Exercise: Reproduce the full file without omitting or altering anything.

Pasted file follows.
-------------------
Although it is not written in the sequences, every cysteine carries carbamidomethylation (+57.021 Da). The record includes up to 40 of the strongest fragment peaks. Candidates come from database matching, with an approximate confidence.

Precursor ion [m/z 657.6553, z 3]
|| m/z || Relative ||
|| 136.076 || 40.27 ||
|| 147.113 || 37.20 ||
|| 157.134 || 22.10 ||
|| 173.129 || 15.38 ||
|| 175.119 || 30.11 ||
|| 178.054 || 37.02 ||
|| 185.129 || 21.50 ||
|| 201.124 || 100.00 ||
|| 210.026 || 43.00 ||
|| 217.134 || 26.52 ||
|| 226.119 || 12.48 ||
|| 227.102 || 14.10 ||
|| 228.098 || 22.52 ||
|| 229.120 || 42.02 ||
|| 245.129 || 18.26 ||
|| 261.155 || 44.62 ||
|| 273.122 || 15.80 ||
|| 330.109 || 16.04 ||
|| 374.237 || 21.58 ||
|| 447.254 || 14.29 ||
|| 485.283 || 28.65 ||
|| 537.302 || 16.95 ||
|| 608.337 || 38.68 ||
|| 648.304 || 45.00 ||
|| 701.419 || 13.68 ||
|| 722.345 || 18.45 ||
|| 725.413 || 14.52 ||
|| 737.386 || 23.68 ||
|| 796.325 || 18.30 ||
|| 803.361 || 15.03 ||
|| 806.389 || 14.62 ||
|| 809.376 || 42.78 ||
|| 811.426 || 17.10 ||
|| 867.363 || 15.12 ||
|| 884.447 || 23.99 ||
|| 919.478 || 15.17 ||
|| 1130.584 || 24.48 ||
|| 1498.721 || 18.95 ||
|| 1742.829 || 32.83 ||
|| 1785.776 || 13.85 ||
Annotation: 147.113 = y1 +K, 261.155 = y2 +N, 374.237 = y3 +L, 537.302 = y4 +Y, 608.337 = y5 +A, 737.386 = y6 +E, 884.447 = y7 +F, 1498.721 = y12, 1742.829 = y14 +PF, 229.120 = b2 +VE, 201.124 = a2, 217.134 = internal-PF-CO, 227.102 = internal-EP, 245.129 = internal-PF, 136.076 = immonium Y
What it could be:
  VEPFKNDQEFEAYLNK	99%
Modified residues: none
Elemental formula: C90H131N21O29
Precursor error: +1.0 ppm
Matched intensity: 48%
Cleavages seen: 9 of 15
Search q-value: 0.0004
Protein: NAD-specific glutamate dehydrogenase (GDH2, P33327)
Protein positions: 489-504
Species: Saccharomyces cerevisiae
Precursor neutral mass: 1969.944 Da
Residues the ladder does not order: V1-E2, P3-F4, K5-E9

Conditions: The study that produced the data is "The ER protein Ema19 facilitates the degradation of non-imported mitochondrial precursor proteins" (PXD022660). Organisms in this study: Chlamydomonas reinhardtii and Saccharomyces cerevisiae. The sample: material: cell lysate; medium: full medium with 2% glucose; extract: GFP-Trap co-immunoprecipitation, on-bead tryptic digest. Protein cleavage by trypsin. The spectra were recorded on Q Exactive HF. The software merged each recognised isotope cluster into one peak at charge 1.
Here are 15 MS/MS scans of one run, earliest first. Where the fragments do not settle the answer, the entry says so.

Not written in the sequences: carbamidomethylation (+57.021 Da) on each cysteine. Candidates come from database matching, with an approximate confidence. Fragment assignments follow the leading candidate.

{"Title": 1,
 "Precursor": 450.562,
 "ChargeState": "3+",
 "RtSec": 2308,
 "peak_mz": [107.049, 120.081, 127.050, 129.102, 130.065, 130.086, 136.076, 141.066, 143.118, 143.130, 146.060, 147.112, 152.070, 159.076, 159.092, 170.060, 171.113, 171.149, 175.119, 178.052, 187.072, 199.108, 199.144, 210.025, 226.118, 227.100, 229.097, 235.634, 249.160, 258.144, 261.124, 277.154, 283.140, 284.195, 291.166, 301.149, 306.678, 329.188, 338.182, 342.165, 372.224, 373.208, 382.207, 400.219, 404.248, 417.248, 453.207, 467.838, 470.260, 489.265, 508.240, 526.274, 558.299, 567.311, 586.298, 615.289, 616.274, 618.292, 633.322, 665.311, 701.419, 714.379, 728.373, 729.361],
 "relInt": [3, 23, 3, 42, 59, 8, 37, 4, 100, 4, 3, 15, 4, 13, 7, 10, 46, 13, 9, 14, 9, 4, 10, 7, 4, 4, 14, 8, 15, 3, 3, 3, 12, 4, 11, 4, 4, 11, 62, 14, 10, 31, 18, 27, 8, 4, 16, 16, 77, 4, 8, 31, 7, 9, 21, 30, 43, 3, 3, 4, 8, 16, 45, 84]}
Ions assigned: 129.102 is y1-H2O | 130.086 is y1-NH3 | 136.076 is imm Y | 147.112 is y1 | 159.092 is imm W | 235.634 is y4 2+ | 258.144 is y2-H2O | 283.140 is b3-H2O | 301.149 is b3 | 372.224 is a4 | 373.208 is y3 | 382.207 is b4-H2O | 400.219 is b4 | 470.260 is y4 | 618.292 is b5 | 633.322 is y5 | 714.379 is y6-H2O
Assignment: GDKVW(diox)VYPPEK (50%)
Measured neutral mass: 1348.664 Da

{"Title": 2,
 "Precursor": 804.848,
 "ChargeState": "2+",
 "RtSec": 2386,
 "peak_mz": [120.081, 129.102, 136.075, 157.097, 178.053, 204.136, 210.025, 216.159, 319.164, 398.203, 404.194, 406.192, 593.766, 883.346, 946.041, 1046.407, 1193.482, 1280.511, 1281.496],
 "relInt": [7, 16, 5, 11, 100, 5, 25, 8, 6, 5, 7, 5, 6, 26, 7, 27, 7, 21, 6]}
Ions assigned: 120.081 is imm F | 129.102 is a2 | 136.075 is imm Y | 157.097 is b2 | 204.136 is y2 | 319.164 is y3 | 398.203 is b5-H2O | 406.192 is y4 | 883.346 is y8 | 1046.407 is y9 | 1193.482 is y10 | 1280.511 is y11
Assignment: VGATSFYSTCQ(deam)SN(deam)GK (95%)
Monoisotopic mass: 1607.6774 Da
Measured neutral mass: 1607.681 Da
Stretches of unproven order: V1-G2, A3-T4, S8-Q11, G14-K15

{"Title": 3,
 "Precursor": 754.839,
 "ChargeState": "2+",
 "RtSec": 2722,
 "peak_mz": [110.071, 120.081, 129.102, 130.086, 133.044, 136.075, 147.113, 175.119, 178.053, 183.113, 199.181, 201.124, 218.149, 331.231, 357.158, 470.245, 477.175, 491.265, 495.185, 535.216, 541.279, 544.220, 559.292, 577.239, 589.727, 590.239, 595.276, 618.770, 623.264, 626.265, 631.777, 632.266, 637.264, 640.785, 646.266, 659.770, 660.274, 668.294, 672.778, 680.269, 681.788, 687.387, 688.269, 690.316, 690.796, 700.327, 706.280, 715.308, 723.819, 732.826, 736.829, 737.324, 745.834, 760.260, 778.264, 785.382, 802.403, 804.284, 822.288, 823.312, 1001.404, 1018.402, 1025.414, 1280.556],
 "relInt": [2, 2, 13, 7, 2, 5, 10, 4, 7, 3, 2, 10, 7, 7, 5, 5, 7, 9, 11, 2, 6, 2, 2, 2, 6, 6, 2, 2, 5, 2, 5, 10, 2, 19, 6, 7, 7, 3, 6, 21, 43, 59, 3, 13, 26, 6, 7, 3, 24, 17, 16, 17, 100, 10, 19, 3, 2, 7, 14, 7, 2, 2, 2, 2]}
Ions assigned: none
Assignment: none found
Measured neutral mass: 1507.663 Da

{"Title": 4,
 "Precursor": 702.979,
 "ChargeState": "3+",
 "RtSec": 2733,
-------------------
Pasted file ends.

Although it is not written in the sequences, every cysteine carries carbamidomethylation (+57.021 Da). The record includes up to 40 of the strongest fragment peaks. Candidates come from database matching, with an approximate confidence.

Precursor ion [m/z 657.6553, z 3]
|| m/z || Relative ||
|| 136.076 || 40.27 ||
|| 147.113 || 37.20 ||
|| 157.134 || 22.10 ||
|| 173.129 || 15.38 ||
|| 175.119 || 30.11 ||
|| 178.054 || 37.02 ||
|| 185.129 || 21.50 ||
|| 201.124 || 100.00 ||
|| 210.026 || 43.00 ||
|| 217.134 || 26.52 ||
|| 226.119 || 12.48 ||
|| 227.102 || 14.10 ||
|| 228.098 || 22.52 ||
|| 229.120 || 42.02 ||
|| 245.129 || 18.26 ||
|| 261.155 || 44.62 ||
|| 273.122 || 15.80 ||
|| 330.109 || 16.04 ||
|| 374.237 || 21.58 ||
|| 447.254 || 14.29 ||
|| 485.283 || 28.65 ||
|| 537.302 || 16.95 ||
|| 608.337 || 38.68 ||
|| 648.304 || 45.00 ||
|| 701.419 || 13.68 ||
|| 722.345 || 18.45 ||
|| 725.413 || 14.52 ||
|| 737.386 || 23.68 ||
|| 796.325 || 18.30 ||
|| 803.361 || 15.03 ||
|| 806.389 || 14.62 ||
|| 809.376 || 42.78 ||
|| 811.426 || 17.10 ||
|| 867.363 || 15.12 ||
|| 884.447 || 23.99 ||
|| 919.478 || 15.17 ||
|| 1130.584 || 24.48 ||
|| 1498.721 || 18.95 ||
|| 1742.829 || 32.83 ||
|| 1785.776 || 13.85 ||
Annotation: 147.113 = y1 +K, 261.155 = y2 +N, 374.237 = y3 +L, 537.302 = y4 +Y, 608.337 = y5 +A, 737.386 = y6 +E, 884.447 = y7 +F, 1498.721 = y12, 1742.829 = y14 +PF, 229.120 = b2 +VE, 201.124 = a2, 217.134 = internal-PF-CO, 227.102 = internal-EP, 245.129 = internal-PF, 136.076 = immonium Y
What it could be:
  VEPFKNDQEFEAYLNK	99%
Modified residues: none
Elemental formula: C90H131N21O29
Precursor error: +1.0 ppm
Matched intensity: 48%
Cleavages seen: 9 of 15
Search q-value: 0.0004
Protein: NAD-specific glutamate dehydrogenase (GDH2, P33327)
Protein positions: 489-504
Species: Saccharomyces cerevisiae
Precursor neutral mass: 1969.944 Da
Residues the ladder does not order: V1-E2, P3-F4, K5-E9

Conditions: The study that produced the data is "The ER protein Ema19 facilitates the degradation of non-imported mitochondrial precursor proteins" (PXD022660). Organisms in this study: Chlamydomonas reinhardtii and Saccharomyces cerevisiae. The sample: material: cell lysate; medium: full medium with 2% glucose; extract: GFP-Trap co-immunoprecipitation, on-bead tryptic digest. Protein cleavage by trypsin. The spectra were recorded on Q Exactive HF. The software merged each recognised isotope cluster into one peak at charge 1.
Here are 15 MS/MS scans of one run, earliest first. Where the fragments do not settle the answer, the entry says so.

Not written in the sequences: carbamidomethylation (+57.021 Da) on each cysteine. Candidates come from database matching, with an approximate confidence. Fragment assignments follow the leading candidate.

{"Title": 1,
 "Precursor": 450.562,
 "ChargeState": "3+",
 "RtSec": 2308,
 "peak_mz": [107.049, 120.081, 127.050, 129.102, 130.065, 130.086, 136.076, 141.066, 143.118, 143.130, 146.060, 147.112, 152.070, 159.076, 159.092, 170.060, 171.113, 171.149, 175.119, 178.052, 187.072, 199.108, 199.144, 210.025, 226.118, 227.100, 229.097, 235.634, 249.160, 258.144, 261.124, 277.154, 283.140, 284.195, 291.166, 301.149, 306.678, 329.188, 338.182, 342.165, 372.224, 373.208, 382.207, 400.219, 404.248, 417.248, 453.207, 467.838, 470.260, 489.265, 508.240, 526.274, 558.299, 567.311, 586.298, 615.289, 616.274, 618.292, 633.322, 665.311, 701.419, 714.379, 728.373, 729.361],
 "relInt": [3, 23, 3, 42, 59, 8, 37, 4, 100, 4, 3, 15, 4, 13, 7, 10, 46, 13, 9, 14, 9, 4, 10, 7, 4, 4, 14, 8, 15, 3, 3, 3, 12, 4, 11, 4, 4, 11, 62, 14, 10, 31, 18, 27, 8, 4, 16, 16, 77, 4, 8, 31, 7, 9, 21, 30, 43, 3, 3, 4, 8, 16, 45, 84]}
Ions assigned: 129.102 is y1-H2O | 130.086 is y1-NH3 | 136.076 is imm Y | 147.112 is y1 | 159.092 is imm W | 235.634 is y4 2+ | 258.144 is y2-H2O | 283.140 is b3-H2O | 301.149 is b3 | 372.224 is a4 | 373.208 is y3 | 382.207 is b4-H2O | 400.219 is b4 | 470.260 is y4 | 618.292 is b5 | 633.322 is y5 | 714.379 is y6-H2O
Assignment: GDKVW(diox)VYPPEK (50%)
Measured neutral mass: 1348.664 Da

{"Title": 2,
 "Precursor": 804.848,
 "ChargeState": "2+",
 "RtSec": 2386,
 "peak_mz": [120.081, 129.102, 136.075, 157.097, 178.053, 204.136, 210.025, 216.159, 319.164, 398.203, 404.194, 406.192, 593.766, 883.346, 946.041, 1046.407, 1193.482, 1280.511, 1281.496],
 "relInt": [7, 16, 5, 11, 100, 5, 25, 8, 6, 5, 7, 5, 6, 26, 7, 27, 7, 21, 6]}
Ions assigned: 120.081 is imm F | 129.102 is a2 | 136.075 is imm Y | 157.097 is b2 | 204.136 is y2 | 319.164 is y3 | 398.203 is b5-H2O | 406.192 is y4 | 883.346 is y8 | 1046.407 is y9 | 1193.482 is y10 | 1280.511 is y11
Assignment: VGATSFYSTCQ(deam)SN(deam)GK (95%)
Monoisotopic mass: 1607.6774 Da
Measured neutral mass: 1607.681 Da
Stretches of unproven order: V1-G2, A3-T4, S8-Q11, G14-K15

{"Title": 3,
 "Precursor": 754.839,
 "ChargeState": "2+",
 "RtSec": 2722,
 "peak_mz": [110.071, 120.081, 129.102, 130.086, 133.044, 136.075, 147.113, 175.119, 178.053, 183.113, 199.181, 201.124, 218.149, 331.231, 357.158, 470.245, 477.175, 491.265, 495.185, 535.216, 541.279, 544.220, 559.292, 577.239, 589.727, 590.239, 595.276, 618.770, 623.264, 626.265, 631.777, 632.266, 637.264, 640.785, 646.266, 659.770, 660.274, 668.294, 672.778, 680.269, 681.788, 687.387, 688.269, 690.316, 690.796, 700.327, 706.280, 715.308, 723.819, 732.826, 736.829, 737.324, 745.834, 760.260, 778.264, 785.382, 802.403, 804.284, 822.288, 823.312, 1001.404, 1018.402, 1025.414, 1280.556],
 "relInt": [2, 2, 13, 7, 2, 5, 10, 4, 7, 3, 2, 10, 7, 7, 5, 5, 7, 9, 11, 2, 6, 2, 2, 2, 6, 6, 2, 2, 5, 2, 5, 10, 2, 19, 6, 7, 7, 3, 6, 21, 43, 59, 3, 13, 26, 6, 7, 3, 24, 17, 16, 17, 100, 10, 19, 3, 2, 7, 14, 7, 2, 2, 2, 2]}
Ions assigned: none
Assignment: none found
Measured neutral mass: 1507.663 Da

{"Title": 4,
 "Precursor": 702.979,
 "ChargeState": "3+",
 "RtSec": 2733,